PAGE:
AMD Recommendations

We have our base recommendation as well as an upgraded recommendation for the AMD side of the equation. The two systems are similar in many areas, but the choice of motherboard, CPU, and graphics card sets them apart.

Click images to enlarge.

Budget Socket 754 Motherboard: Foxconn nForce4 NF4K8AB-RS
Price: $78 shipped
Budget Socket 754 CPU: AMD Sempron 2800+ 1.6 GHz 256KB L2 (Retail)
Price: $83 shipped (Retail)
Total: $161

While our basic CPU recommendation remains the same as our last Budget Guide, you'll notice that we've switched motherboards. The main advantage of the Foxconn board is that we get a PCI Express slot, making it a more future-proof solution. Foxconn boards in the past have generally been conservative in approach, but early reports are that this particular board includes overclocking features that should allow you to reach at least a 250 MHz CPU bus if you're interested. (Our own tests with a similar Foxconn board for 939 maxed out at 235 MHz, though, so take those claims with a grain of salt.) The 8X multiplier of the 2800+ is the true limiting factor, giving you a range of 1.8 to 2.4 GHz for a 225 to 300 MHz bus - we figure that the Foxconn board will limit you to 2.0 GHz at best, though we have few doubts that the 90nm Sempron chips can easily run at that speed and more.

If you want better overclocking support, the EPoX EP-8NPAJ or ASUS K8N4-E Deluxe is probably a better choice. Our top pick for socket 754 overclocking continues to be the DFI LANPARTY UT nF3 250Gb, but you'd have to return to an AGP graphics card with the DFI board and we're hesitant to recommend that. The EPoX board only costs another $11, so it's a worthwhile upgrade for the enthusiasts, but the ASUS and DFI boards are quite a bit more expensive. If you're looking at spending that much money on a motherboard, you should probably upgrade to socket 939.

Those interested in cutting costs more can knock off another $11 by dropping to the Sempron 2600+. That has half the cache of the 2800+, but runs at the same clock speed. That should cut performance by about 5 to 7% for a 13% price reduction, but when you look at the total cost of the system, you're really only reducing the price by 2%. Going the other way and upgrading to a Sempron 3000+ or 3100+ is also an option, though the price of the 3100+ is near enough to the Athlon 64 3000+ we list below that we would recommend switching to that platform rather than purchasing a faster Sempron chip.

Click images to enlarge.

Upgraded Socket 939 Motherboard: MSI nForce4 K8N Neo4-F
Price: $85 shipped
Upgraded Socket 939 CPU: AMD Athlon 64 3000+ 1.8 GHz 512KB L2 (Retail Venice core)
Price: $146 shipped (Retail)
Total: $231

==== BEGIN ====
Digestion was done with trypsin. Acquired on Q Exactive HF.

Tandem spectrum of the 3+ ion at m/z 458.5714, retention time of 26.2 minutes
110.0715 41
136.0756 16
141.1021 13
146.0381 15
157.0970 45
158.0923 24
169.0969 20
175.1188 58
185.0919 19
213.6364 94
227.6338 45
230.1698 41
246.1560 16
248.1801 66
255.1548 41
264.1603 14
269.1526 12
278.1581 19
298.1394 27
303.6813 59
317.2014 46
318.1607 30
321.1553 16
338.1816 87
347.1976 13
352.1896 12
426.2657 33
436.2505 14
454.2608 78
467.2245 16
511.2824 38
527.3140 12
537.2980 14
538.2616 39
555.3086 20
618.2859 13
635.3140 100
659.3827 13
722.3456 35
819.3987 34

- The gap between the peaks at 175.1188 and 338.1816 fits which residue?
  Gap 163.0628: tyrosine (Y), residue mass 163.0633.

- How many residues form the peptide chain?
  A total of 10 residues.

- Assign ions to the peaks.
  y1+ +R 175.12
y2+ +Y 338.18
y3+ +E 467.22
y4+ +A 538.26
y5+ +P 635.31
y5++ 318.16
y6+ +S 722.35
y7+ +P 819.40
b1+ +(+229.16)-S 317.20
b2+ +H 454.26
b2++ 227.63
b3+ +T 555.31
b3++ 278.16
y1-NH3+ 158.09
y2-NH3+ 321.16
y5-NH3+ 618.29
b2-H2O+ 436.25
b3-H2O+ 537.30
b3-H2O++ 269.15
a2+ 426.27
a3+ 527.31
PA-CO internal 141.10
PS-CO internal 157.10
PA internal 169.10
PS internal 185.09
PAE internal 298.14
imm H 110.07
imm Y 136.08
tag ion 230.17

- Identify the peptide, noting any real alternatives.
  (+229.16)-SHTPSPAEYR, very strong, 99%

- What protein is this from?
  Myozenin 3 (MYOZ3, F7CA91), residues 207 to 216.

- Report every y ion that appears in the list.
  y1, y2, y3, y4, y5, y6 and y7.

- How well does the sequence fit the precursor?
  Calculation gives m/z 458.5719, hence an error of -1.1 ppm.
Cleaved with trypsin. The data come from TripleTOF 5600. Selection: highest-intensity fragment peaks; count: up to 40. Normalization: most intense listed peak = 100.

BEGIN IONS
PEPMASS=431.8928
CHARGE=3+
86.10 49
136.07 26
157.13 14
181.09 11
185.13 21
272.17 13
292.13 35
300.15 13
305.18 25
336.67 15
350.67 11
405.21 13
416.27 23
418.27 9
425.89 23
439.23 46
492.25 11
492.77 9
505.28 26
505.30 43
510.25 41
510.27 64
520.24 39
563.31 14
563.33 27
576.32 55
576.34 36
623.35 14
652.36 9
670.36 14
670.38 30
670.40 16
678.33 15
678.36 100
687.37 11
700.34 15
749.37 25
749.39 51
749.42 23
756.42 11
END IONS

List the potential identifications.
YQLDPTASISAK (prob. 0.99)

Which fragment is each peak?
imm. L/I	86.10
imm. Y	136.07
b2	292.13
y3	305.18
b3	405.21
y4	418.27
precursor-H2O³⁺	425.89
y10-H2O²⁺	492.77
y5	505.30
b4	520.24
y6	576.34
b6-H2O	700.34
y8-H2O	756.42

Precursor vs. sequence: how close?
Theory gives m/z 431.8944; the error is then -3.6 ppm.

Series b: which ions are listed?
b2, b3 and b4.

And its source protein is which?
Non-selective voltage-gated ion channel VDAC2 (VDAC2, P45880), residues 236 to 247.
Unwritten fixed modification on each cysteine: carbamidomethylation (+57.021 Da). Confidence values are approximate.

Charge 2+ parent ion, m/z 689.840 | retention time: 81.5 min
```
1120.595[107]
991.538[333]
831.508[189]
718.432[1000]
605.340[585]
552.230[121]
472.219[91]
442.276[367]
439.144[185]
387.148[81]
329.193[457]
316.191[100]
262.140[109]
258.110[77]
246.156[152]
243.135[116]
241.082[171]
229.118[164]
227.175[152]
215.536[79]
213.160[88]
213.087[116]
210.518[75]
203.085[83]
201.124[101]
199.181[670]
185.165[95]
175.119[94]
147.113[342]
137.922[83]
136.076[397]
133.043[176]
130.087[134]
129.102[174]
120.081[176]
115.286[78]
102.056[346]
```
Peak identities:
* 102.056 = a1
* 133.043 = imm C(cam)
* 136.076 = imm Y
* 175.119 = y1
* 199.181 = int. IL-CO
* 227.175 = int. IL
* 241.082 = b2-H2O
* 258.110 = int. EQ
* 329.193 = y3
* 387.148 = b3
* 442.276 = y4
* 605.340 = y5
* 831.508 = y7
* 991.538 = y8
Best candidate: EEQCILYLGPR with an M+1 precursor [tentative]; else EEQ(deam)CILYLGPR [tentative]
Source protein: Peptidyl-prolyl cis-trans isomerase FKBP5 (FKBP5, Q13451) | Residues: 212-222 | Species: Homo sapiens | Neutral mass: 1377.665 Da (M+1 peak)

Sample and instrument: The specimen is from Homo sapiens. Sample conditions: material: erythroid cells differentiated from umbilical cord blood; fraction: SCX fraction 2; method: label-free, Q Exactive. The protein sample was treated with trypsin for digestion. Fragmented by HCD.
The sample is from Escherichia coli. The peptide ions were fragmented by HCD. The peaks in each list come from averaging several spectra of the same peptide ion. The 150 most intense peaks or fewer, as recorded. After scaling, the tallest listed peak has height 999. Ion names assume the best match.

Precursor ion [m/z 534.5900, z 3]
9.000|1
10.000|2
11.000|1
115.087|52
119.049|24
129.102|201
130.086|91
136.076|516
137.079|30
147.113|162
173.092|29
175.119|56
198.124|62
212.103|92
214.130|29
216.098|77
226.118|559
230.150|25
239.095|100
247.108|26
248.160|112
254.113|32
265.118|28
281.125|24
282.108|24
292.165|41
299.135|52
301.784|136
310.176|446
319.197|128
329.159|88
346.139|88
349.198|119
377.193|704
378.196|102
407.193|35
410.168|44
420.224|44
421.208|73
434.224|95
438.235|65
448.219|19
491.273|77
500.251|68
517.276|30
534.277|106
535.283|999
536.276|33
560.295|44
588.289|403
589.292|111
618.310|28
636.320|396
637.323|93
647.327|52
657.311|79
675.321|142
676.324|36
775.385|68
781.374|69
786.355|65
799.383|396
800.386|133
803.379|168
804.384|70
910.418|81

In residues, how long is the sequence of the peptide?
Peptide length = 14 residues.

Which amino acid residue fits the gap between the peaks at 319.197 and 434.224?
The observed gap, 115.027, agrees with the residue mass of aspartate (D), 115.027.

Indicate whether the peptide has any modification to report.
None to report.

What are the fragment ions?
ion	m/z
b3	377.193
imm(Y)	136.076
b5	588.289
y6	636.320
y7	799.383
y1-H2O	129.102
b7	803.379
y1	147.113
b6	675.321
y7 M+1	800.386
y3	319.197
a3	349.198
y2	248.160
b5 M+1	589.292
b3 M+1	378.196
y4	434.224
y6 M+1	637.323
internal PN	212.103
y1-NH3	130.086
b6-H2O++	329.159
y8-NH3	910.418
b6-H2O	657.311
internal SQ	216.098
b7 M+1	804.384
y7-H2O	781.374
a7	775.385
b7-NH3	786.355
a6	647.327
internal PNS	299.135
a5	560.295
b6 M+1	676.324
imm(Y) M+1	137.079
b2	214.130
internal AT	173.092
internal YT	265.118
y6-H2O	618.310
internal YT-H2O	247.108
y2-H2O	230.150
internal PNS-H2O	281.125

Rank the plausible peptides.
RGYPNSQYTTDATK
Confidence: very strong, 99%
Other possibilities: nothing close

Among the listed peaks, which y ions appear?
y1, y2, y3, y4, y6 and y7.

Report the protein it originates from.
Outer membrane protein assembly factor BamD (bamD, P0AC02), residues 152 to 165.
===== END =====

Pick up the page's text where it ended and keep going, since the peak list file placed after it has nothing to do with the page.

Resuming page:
For our upgraded AMD setup, we've selected the MSI K8N Neo4-F motherboard with an Athlon 64 3000+. We chose the retail version of the 3000+, though if you're willing to find a suitable HSF, you can get the OEM model for $119 right now. We prefer to avoid the hassle of finding a separate HSF and get the longer warranty, as the total difference in cost after shipping is only about $10. If you want a good overclocking setup, we can vouch for the capabilities of the Neo4-F and the CPU, and when paired with a quality HSF, it's not unusual to hit 2.6 GHz with the Venice cores. We've run some overclocked tests with this CPU and motherboard at 2.2 and 2.4 GHz over a two-week period and didn't experience any difficulties, but your mileage may vary with overclocking.

An alternative to either of these configurations that we've mentioned in the past is the MSI RS480M2-IL 939 board. That includes integrated graphics that are roughly equal to the Radeon X300SE HyperMemory in performance - in other words, the best of the IGP world, but still lacking in 3D performance. While the cost of the board is about the same as that of the Neo4-F, you no longer have to purchase a graphics card. That makes it a wash with the budget setup, but you get a faster CPU. Overclocking is not available on the RS480M2, however, so avoid it if you're interested in tweaking your system for higher performance levels.

Index Intel Recommendations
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  • RussellCollins - Wednesday, August 31, 2005 - link

    So let's just start with some basics. I have relied upon the reviews here for the last 6 or 7 years when it came to building computers. I have built several of my own based upon a mix of recommendations from this site and personal research. My background is in mechanical engineering and I am currently working as a software test engineer. I say that to suggest that even those who know better can pay for their mistakes they shouldn't have made...

    I built a system for my parents (*gasp, that's already asking for trouble) based almost exclusively off this entry-level model (AMD flavor). It worked perfectly for about a week and then the system simply refused to turn on. I tried checking as many things as I could to narrow down the problem based on the limited equipment I had on hand. I thought at first that a bad power-supply might have fried some of the silicon so I had them get a new mobo after all the components plugged into it (save for the CPU) were tested on other machines and appeared to be fine.

    Needless to say, I'm STILL ironing out the kinks in my spare time because it refuses to breath again. The fans all turn on but nobody's home (won't even post to BIOS). I'll be installing a new CoolerMaster PSU and probably new CPU this week just to finally resolve the issue.

    Final words: go with your instinct for self-preservation and get a trustworthy power supply. It isn't worth the risk and headache. This was a good review overall but I wish now that I had gone with my first hunch to swap out power supplies before the first boot.
    Reply